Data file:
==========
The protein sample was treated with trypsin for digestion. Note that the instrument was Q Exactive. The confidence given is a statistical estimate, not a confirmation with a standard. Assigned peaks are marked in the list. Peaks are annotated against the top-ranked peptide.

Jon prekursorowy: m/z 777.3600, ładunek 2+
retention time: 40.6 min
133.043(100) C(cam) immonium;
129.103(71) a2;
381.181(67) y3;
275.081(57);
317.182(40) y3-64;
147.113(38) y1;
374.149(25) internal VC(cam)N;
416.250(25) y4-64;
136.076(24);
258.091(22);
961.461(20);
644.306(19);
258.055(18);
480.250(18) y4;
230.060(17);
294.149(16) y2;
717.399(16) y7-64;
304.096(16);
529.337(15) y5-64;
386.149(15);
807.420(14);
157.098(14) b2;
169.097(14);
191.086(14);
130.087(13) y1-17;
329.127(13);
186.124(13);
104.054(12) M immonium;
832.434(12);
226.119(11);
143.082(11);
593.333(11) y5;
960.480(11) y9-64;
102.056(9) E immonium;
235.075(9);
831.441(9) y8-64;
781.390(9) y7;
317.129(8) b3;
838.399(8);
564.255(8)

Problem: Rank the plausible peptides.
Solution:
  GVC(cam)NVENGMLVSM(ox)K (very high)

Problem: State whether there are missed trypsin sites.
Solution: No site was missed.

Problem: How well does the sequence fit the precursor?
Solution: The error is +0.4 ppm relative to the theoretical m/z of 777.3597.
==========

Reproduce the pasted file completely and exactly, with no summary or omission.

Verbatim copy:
The protein sample was treated with trypsin for digestion. Note that the instrument was Q Exactive. The confidence given is a statistical estimate, not a confirmation with a standard. Assigned peaks are marked in the list. Peaks are annotated against the top-ranked peptide.

Jon prekursorowy: m/z 777.3600, ładunek 2+
retention time: 40.6 min
133.043(100) C(cam) immonium;
129.103(71) a2;
381.181(67) y3;
275.081(57);
317.182(40) y3-64;
147.113(38) y1;
374.149(25) internal VC(cam)N;
416.250(25) y4-64;
136.076(24);
258.091(22);
961.461(20);
644.306(19);
258.055(18);
480.250(18) y4;
230.060(17);
294.149(16) y2;
717.399(16) y7-64;
304.096(16);
529.337(15) y5-64;
386.149(15);
807.420(14);
157.098(14) b2;
169.097(14);
191.086(14);
130.087(13) y1-17;
329.127(13);
186.124(13);
104.054(12) M immonium;
832.434(12);
226.119(11);
143.082(11);
593.333(11) y5;
960.480(11) y9-64;
102.056(9) E immonium;
235.075(9);
831.441(9) y8-64;
781.390(9) y7;
317.129(8) b3;
838.399(8);
564.255(8)

Problem: Rank the plausible peptides.
Solution:
  GVC(cam)NVENGMLVSM(ox)K (very high)

Problem: State whether there are missed trypsin sites.
Solution: No site was missed.

Problem: How well does the sequence fit the precursor?
Solution: The error is +0.4 ppm relative to the theoretical m/z of 777.3597.